- The Washington Times - Tuesday, August 2, 2011

“Sky Full of Holes”

Fountains of Wayne

Yep Roc Records


When I first saw Fountains of Wayne, they were opening for the Smashing Pumpkins in Richmond, Va. It was January 1997, and the disparity between those two bands was huge. Billy Corgan and company were still riding high on the success of “Mellon Collie and the Infinite Sadness,” an orchestral double-album that earned seven Grammy nominations later that year, while Fountains of Wayne were small-time pop craftsmen, with only one album and a handful of fans to their name.

Still, I remember far more about Fountains of Wayne’s set than anything that happened later that evening. They kicked things off with “Joe Rey” and wound up playing the majority of their debut record, including cheeky tunes like “Leave the Biker” and “Please Don’t Rock Me Tonight.” They looked incredibly uncomfortable onstage, playing cute pop songs to an audience of 13,000 modern rock fans, but they sounded fantastic.

Nearly 15 years later, Fountains of Wayne have graduated to headliner status without abandoning their original sound. “Stacy’s Mom,” with its Buddy Holly hiccups and irreverent lyrics, is still the band’s biggest hit, but it’s just a drop in the bucket of pop songs that seem to pour from these guys’ fingertips like water. The steady flow continues with “Sky Full of Holes,” the group’s fifth album.

The biggest difference between this and the band’s 1996 debut, besides the handful of songs that deal with middle age, is the production. The band’s earliest tunes sounded like they’d been recorded in someone’s basement. Nowadays, bassist Adam Schlesinger runs his own studio, affording the musicians all the time they need to match their polished songwriting with equally crystalline production.

When music is this catchy, though, it needs to be roughed up a bit. “Sky Full of Holes” sometimes sounds too professional and hook-laden for its own good, as though these 13 songs were written by the same anonymous pop music factory that churns out hits for Britney Spears and Katy Perry. Look past the smudge-free production, though, and you’ll find some of the sharpest hooks in the music industry, from Chris Collingwood’s Merseybeat melodies to Jody Porter’s economical guitar hooks.

“Hate to See You Like This” is a wake-up call to a depressed girlfriend who can’t get off the couch, but it’s treated like a grand anthem, with thick harmonies and ringing guitars framing Mr. Collingwood’s voice. The band switches gears on “The Summer Place,” a British Invasion rock tune about returning to the vacation home of one’s youth, only to find that the problems of yesteryear haven’t faded away. “Richie and Ruben” spins the tale of two hipster entrepreneurs who can’t seem to hold on to their (or anyone else’s) money.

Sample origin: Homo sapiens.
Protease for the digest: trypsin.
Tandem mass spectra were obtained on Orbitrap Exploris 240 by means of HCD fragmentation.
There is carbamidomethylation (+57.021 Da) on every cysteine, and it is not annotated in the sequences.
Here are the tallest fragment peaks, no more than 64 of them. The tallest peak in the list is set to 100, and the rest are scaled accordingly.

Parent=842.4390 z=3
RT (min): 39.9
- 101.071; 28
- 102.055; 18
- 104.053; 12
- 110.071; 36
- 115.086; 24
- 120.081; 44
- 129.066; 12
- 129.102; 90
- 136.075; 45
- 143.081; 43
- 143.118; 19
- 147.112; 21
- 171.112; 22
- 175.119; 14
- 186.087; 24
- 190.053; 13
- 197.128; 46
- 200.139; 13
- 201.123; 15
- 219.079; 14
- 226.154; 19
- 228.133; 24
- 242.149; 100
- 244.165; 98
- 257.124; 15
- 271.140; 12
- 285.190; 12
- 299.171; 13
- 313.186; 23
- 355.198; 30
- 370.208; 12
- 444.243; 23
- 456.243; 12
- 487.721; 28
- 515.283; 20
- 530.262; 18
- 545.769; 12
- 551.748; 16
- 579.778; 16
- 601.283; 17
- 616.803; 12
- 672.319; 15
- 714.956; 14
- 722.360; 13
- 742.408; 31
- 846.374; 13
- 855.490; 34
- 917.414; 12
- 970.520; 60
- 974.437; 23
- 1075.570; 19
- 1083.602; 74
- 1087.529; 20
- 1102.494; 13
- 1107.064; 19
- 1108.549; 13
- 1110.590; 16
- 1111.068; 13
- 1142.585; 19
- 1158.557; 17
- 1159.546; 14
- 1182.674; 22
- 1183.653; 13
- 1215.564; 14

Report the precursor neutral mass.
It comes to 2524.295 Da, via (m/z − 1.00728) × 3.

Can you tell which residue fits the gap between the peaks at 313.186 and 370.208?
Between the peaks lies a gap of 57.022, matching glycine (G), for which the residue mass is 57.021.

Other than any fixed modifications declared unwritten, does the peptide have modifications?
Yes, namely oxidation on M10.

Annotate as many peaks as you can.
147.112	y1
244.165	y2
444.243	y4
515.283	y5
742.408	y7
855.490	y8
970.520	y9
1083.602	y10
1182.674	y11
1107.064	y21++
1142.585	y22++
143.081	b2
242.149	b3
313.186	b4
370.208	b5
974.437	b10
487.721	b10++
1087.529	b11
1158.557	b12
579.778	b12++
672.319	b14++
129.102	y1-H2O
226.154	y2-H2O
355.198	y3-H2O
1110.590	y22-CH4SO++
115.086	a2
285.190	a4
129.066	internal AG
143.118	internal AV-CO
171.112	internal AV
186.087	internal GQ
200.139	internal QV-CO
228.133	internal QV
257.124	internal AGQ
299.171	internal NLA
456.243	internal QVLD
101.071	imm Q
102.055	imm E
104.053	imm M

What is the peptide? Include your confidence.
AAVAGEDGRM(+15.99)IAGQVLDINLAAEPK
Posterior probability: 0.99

It’s been a long time since the Smashing Pumpkins’ performance in Richmond, and Fountains of Wayne are middle-aged by now. Still, they wear their maturity well, proving that pop songs can be ageless when they’re done well.



Wind-Up Records


Ten years ago, O.A.R. was one of the most successful indie bands on the college circuit. The group toured campus after campus, playing frat house shows and distributing their own music via self-financed albums. What began as a collegiate phenomenon eventually turned into a national audience, though, and O.A.R. became major-label hitmakers with the release of their 2008 album “All Sides.”

“King” finds the band teaming up with the same producer who helped make “All Sides” a hit. The songs aren’t as slick this time around, though. Having pushed themselves closer to the contemporary pop/rock camp on their previous record, the O.A.R. boys return to their college roots here, writing groove-based music that will appeal to fans of Jack Johnson and Dave Matthews.

Still, there’s something odd about a group of 30-somethings playing songs for college coeds, and the reggae rhythms that fill this album sound far too landlocked. Maybe O.A.R. is getting too old for this sort of thing, or maybe the band is still finding its footing after flirting with the mainstream makeover of “All Sides.”

Festival Season Continues

Bonnaroo and Coachella have already come and gone, but festival season continues with Lollapalooza, which celebrates its 20th anniversary this weekend. Headliners for the Chicago event include Eminem, Foo Fighters, Muse and Coldplay.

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